About Damien

Damien McCusker, Manager of Arpi's residential service division, has been working in the HVAC industry for 16 years and has hands-on experience in new home installations, furnace and air conditioner replacements, sales and residential service. He spends most of his spare time being an UBER driver, driving his kids to soccer practice and games.

Smoke and Carbon Monoxide: Replace Detectors Around the House

Damien McCusker

The wisdom of reusing and recycling doesn’t extend to your carbon monoxide (CO) and smoke detectors. Both of these have limited lifetimes, and like bicycle helmets and child car seats involved in accidents, it’s better to replace detectors than risk failure.

How Long They Last

Smoke detectors typically last 10 years and CO detectors seven years. Their manufacturing date is usually stamped somewhere on the bottoms of the detectors. If they’re getting close to their expiration dates and need new batteries, it’s a good idea to replace the detectors as well.

Although the manufacturing dates are generally accurate, they’re not foolproof. If the test button fails to make it chirp after replacing the batteries, throw it away and replace it immediately. The alarms are inexpensive and do save lives and property.

The batteries for CO detectors have much shorter lifetimes than smoke detectors. Since CO is undetectable without an alarm, it’s better to be extra cautious by checking their batteries monthly. Make it a point to check the smoke detectors every three months.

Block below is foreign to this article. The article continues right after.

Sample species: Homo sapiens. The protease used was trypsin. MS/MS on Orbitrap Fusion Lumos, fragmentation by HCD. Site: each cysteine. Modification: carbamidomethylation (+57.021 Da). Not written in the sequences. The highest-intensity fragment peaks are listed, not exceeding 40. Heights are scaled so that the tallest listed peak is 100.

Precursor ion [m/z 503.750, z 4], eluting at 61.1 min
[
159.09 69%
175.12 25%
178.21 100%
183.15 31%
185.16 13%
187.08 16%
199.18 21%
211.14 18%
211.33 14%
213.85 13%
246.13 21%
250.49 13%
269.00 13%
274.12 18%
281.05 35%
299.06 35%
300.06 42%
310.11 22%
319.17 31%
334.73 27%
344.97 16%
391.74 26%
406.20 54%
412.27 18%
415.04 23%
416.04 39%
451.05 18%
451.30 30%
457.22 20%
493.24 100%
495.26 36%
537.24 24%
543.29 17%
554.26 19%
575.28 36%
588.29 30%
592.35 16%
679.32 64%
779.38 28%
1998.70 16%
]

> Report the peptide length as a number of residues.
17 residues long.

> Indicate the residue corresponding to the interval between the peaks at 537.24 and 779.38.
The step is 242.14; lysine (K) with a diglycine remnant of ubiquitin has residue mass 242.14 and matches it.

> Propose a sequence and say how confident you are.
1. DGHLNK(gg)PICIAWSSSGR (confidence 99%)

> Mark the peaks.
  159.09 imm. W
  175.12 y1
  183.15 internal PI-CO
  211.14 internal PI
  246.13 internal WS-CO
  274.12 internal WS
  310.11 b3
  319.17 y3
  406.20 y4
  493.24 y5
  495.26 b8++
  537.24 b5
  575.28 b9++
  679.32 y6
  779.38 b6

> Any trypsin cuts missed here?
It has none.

Choosing New Detectors

When you need to replace detectors, look for those with the UL (Underwriter’s Laboratory) label. You can find plug-in detectors with battery backups and those that connect to home security systems.

You may also want to use CO detectors that show periodic readouts of CO levels if you have aging gas appliances. They show levels above a specific CO threshold throughout a 24 hour period. These types show you when the furnace may be malfunctioning, the water heater vent is clogged, or CO is building from cooking or baking.

Smoke and CO both rise and the detectors should be placed higher on the walls, but CO detectors require specific positioning away from combustion appliances, exterior doors, drafts and humid areas.

As temperatures continue to fall, it’s important to replace detectors before their useful lives are over. For more information, contact Arpi’s Industries, providing trusted HVAC services for Calgary-area homeowners.

Our goal is to help educate our customers in Calgary, Alberta about energy and home comfort issues (specific to HVAC systems). For more information about TOPIC and other HVAC topics, download our free Home Comfort Guide.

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